Workplace Bullying: A Guide With Examples Of Bullying At Work

Workplace harrasment word cloud concept on white background

One-in-four workers in the UK have been bullied while at work. While shocking, it’s clear that more needs to be done to eradicate workplace bullying.

To help combat this, Fingerprint for Success has released a guide for employees and employers. It includes statistics and real-life examples of workplace bullying.

What Is The Definition Of Workplace Bullying?

Bullying is unwanted, sometimes aggressive, behaviour from one person (the bully) to another (the victim). In this case, this type of behaviour happens in the workplace.

This can be an office, a factory or an external site, depending on the nature of the work.

However, as workplace bullying generally covers adults, and sometimes older teens, some of the ways people are bullied can vary from what we’ve known as children.

What Are Examples Of Workplace Bullying?

There are several different ways people can be bullied within the workplace. These can include:

  • Intimidation
  • Microaggressions
  • Sexual harassment
  • Gossiping
  • Power plays
  • Incivility
  • Exclusion and ostracism
  • Offensive or degrading jokes
  • Cyberbullying

If any of these things are happening within the workplace, there are things an employee can do.

The first thing they should do, according to Fingerprint for Success, is to tell someone about it. While it’s not easy, it is almost always the best starting point.

It’s also best to keep records of everything. According to the guide, bullies can spread their behaviours across their team, department, or even the company.

Keeping a log of what is said or done and when will help show there’s a campaign of workplace harassment. Victims can then show that to their line manager.

How Do You Know If Someone Is Being Bullied At Work?

There are often signs when it comes to workplace bullying. These could be:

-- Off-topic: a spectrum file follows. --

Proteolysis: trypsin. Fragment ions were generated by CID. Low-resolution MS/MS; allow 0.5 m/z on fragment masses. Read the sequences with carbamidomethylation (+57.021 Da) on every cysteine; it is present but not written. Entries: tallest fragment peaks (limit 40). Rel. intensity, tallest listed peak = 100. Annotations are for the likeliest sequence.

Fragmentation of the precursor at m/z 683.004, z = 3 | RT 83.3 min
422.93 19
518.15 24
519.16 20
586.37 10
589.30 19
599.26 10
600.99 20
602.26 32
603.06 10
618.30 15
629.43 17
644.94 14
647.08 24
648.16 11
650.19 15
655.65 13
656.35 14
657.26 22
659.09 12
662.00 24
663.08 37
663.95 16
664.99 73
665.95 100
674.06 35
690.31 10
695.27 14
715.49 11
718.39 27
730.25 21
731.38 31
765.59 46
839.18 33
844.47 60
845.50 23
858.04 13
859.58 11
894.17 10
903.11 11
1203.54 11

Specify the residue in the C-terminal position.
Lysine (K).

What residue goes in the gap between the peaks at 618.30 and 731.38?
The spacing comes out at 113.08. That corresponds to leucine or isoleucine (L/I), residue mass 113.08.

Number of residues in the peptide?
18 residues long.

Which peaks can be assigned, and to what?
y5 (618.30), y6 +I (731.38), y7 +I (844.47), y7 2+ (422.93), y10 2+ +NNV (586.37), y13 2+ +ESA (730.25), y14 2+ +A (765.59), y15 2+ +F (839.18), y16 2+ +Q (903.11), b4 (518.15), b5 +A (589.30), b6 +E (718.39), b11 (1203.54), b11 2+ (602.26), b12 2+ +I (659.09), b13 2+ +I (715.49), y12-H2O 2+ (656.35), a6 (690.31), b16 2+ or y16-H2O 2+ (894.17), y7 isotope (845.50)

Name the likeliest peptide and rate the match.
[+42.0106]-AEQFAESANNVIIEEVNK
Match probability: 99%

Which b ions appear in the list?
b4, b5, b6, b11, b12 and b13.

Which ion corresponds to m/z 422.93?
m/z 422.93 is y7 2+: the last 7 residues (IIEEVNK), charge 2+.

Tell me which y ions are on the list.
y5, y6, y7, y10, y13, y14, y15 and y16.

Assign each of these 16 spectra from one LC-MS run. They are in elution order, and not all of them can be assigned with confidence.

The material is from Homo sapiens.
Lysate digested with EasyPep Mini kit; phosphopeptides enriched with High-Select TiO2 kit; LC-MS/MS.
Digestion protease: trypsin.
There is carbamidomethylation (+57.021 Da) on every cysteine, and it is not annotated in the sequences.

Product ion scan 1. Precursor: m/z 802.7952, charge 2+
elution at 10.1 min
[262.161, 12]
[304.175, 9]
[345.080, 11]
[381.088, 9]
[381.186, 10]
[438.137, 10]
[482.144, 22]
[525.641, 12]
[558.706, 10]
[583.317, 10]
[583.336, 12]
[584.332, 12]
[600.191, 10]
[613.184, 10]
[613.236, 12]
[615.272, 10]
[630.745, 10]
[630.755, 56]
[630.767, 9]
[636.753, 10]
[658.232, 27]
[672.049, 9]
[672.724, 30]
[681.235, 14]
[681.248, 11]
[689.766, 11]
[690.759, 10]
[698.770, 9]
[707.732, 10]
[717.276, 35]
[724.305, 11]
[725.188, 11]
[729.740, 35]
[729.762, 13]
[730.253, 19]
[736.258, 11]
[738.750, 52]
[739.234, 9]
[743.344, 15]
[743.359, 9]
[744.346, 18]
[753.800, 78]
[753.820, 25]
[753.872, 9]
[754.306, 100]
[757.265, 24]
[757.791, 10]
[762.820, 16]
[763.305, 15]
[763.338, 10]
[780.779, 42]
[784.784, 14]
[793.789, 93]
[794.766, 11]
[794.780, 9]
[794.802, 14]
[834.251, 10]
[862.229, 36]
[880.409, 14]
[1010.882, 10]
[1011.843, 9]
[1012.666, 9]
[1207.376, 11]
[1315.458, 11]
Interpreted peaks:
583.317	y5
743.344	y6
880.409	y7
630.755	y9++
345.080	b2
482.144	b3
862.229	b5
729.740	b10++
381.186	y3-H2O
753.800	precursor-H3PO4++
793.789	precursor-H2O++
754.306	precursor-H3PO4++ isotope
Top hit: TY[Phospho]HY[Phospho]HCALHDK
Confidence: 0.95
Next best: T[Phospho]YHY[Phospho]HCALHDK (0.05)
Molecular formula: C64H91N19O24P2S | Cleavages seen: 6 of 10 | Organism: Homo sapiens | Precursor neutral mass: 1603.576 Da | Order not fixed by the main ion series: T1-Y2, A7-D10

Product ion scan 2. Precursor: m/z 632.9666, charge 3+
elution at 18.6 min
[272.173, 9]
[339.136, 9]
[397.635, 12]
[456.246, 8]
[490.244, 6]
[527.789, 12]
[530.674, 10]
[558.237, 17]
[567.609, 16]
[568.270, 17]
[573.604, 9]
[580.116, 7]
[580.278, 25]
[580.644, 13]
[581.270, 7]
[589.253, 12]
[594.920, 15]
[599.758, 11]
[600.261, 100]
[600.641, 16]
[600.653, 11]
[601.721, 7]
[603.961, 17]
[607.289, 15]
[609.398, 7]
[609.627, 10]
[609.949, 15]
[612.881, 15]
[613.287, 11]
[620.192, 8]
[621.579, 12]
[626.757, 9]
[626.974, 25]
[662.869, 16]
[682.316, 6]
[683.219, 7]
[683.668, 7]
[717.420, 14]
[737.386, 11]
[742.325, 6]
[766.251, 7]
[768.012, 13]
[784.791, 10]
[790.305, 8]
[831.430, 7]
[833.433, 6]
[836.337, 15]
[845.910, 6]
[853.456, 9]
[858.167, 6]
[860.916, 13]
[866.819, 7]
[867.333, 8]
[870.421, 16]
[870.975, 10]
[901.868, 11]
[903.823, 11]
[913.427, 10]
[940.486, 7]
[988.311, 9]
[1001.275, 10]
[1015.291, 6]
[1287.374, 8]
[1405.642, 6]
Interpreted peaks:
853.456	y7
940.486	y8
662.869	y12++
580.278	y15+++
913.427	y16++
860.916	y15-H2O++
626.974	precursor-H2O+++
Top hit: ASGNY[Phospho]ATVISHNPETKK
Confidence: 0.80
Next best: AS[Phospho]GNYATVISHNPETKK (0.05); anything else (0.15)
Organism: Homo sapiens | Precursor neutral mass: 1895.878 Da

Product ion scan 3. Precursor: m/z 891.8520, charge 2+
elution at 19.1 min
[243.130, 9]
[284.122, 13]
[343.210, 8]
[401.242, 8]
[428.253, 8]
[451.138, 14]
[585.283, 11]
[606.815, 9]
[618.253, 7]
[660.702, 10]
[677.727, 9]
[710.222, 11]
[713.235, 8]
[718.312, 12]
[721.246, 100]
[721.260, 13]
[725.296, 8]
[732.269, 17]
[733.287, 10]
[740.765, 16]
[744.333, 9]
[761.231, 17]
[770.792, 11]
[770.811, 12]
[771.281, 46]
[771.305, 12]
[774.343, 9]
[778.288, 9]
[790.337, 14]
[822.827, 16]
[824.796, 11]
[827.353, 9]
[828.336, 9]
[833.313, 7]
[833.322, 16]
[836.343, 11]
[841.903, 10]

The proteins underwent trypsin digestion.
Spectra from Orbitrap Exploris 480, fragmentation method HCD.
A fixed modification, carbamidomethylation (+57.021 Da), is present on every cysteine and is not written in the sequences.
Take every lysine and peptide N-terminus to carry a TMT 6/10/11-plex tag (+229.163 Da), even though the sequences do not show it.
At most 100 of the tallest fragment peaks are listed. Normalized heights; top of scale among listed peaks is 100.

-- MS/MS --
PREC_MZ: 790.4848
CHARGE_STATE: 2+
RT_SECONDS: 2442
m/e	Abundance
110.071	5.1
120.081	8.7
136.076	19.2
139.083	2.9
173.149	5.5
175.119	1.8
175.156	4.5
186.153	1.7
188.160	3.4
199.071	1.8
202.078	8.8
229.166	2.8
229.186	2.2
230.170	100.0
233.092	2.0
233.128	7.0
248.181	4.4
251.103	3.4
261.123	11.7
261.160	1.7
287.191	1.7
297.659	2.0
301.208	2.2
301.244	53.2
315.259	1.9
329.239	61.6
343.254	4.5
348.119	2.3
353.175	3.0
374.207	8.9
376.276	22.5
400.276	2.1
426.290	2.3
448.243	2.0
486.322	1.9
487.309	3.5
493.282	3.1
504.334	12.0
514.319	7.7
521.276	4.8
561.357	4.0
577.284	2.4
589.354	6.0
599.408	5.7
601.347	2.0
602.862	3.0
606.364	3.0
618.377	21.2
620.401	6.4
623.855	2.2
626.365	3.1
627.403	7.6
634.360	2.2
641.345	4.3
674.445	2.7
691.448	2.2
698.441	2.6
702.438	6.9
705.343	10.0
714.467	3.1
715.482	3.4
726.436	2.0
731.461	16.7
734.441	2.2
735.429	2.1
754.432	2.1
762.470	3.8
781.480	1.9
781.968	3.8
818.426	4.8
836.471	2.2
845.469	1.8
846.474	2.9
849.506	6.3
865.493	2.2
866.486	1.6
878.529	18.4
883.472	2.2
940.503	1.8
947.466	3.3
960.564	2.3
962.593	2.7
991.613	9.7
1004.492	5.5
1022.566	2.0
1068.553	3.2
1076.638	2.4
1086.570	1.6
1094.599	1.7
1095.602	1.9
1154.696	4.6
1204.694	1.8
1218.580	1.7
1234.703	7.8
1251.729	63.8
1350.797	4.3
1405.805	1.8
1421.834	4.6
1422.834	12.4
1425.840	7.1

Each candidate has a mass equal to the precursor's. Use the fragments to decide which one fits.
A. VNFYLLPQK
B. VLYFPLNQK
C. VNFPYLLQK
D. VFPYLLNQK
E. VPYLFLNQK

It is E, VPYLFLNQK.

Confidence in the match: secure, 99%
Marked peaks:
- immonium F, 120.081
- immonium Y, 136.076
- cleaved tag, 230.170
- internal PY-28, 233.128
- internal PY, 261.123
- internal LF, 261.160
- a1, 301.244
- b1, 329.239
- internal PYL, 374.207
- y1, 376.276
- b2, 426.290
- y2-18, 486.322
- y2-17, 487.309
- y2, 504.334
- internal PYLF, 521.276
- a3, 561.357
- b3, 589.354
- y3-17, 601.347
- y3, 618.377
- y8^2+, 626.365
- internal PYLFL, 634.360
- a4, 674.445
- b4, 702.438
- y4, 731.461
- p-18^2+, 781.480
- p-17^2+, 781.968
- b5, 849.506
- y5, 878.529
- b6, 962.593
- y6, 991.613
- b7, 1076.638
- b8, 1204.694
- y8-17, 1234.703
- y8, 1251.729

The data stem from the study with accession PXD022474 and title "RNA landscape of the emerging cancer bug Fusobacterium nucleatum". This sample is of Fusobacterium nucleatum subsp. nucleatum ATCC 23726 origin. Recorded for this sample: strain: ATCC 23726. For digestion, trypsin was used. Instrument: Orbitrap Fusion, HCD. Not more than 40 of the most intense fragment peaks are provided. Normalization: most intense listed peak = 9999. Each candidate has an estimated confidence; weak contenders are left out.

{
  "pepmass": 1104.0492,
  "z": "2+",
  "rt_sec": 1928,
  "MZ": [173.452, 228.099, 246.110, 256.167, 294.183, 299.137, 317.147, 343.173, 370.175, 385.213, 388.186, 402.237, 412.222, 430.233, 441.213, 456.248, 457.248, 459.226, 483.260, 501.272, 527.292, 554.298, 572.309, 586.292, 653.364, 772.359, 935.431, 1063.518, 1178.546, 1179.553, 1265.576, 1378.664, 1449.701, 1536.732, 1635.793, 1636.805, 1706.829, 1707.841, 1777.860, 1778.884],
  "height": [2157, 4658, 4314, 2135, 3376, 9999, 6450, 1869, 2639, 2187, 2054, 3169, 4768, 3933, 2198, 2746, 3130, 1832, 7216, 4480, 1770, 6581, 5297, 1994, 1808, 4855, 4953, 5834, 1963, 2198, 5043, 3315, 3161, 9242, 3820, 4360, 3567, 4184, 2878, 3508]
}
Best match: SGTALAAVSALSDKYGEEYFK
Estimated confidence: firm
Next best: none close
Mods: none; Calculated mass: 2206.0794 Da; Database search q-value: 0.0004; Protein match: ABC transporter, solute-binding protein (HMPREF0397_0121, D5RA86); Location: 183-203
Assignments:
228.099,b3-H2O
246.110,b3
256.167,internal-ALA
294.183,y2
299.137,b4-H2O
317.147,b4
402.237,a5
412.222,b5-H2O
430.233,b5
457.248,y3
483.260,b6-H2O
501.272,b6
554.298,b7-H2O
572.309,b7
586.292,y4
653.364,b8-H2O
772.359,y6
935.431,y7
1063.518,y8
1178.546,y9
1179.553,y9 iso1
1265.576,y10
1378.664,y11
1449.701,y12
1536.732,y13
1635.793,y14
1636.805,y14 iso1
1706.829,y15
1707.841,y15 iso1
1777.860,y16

• Being absent from work more often
  • An employee might seem dissatisfied, downbeat and unmotivated
  • Not performing well at their job
  • Make excuses for avoiding work-related social events
  • Hearing gossiping about the victim

These signs can happen on their own, but be mindful that it doesn’t always mean someone is being bullied.

However, if there are multiple signs then something is probably amiss.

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What Can Managers Do About Workplace Bullying?

As a manager, dealing with bullying in the workplace can be difficult. However, it needs to be addressed quickly, fairly and professionally, says Fingerprint For Success.

Taking a measured approach and following the official steps for disciplinary action can help tackle workplace bullying.

Sometimes, the bully(s) can be high performers within a team and while managers will probably not want to risk losing them, it could cost them in the long term.

Managers also have to listen to both sides and not take sides. This means that personal feelings towards the bully and the victim need to be discarded while the matter is being investigated.

Companies should also have an anti-bullying policy in place. This ensures that everyone knows what it is, how and who to report it to and what the potential consequences are.

Did you find this article helpful? You can also read more on workplace bullying New BITC report explores “What if your job was good for you?”, Only half of employers take bullying seriously and UK employees experiencing toxic workplace culture.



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